The universities minister Jo Johnson, back in July, proposed a model for a two-year degree; however, the universities argue that this is not doable. The idea of having accelerated two-year degrees has cause agitation among universities. It is argued that these accelerated degrees are better for mature students wanting to finish their university degrees as early as possible because they cannot afford to be away from the workforce for long.
The traditional three-year degree system provides students with more time for self-discovery and more options to think of choosing. But that is not the case for older students wanting to develop a level of sustained immersion that the traditional degree fails to deliver. UK universities will now have to consider how the two-year degrees can fit with their strategy, mission and vision and to investigate how the two-year accelerated degrees work better for addressing the needs of an essential part of the prospective learners and sustaining the students' motivation and drives.
Johnson will permit universities in England to charge up to £14,000 a year for the accelerated two-year degrees which are expected to be implemented by 2020. According to Johnson, the level of tuition fees for the two-year courses is the "right balance" where the teaching hours will be the same as a three-year course. "This policy will be particularly attractive for mature students who are looking to change their skills and adapt to changes in the economy - and who might want to go through higher education at a faster pace," he said.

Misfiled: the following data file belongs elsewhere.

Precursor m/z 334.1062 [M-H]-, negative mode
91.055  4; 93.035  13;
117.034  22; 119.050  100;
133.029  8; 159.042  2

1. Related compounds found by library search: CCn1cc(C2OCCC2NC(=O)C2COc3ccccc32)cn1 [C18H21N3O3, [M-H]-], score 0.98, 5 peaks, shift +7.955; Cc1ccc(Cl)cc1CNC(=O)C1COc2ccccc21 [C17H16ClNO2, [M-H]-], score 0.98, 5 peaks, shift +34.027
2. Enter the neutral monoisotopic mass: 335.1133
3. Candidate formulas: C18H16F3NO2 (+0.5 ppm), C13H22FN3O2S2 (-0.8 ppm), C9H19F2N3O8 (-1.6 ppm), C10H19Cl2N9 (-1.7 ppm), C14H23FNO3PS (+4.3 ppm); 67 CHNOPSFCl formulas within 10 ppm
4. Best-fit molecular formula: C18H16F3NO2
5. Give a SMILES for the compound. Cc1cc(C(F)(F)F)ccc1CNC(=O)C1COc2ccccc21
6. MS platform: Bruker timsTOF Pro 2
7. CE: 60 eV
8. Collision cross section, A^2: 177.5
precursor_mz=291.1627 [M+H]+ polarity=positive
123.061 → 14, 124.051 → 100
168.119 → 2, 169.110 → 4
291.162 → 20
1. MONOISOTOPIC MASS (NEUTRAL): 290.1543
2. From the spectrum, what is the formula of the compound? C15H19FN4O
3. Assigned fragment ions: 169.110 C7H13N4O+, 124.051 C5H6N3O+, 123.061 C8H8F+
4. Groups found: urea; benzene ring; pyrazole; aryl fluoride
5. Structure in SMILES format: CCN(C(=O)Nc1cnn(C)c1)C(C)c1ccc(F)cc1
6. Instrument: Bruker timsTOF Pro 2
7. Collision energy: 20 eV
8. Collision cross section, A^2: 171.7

"Accelerated degrees are an attractive option for mature students who have missed out on the chance to go to university as a young person," said Prof Ebdon, head of the Offa access watchdog.
"Having often battled disadvantage, these students can thrive in higher education and I hope that now many more will be able to take up the life-changing opportunity to get a degree."
Two years are the ideal solution for those students who want to get on with their degree and forsake three-month summer holidays," said Sir Anthony, vice chancellor of the University of Buckingham, an institution which already offers two-year degrees.
On the other hand, the academic quality is under question when it comes to the two-year degrees considering that some degrees are about developing skills and students might not get enough hours of practising to gain proficiency, like in science and languages. In the three-year degree, clear progressive steps are being followed and the assessments submitted are designed to reflect knowledge, wisdom and the acquired skills. The question is: can this methodology be applied to the two-year degrees? Numerous Manchester University students are questioning if the proposals would advantage applicants or they will just get the same experience but now during an intensive two-year course.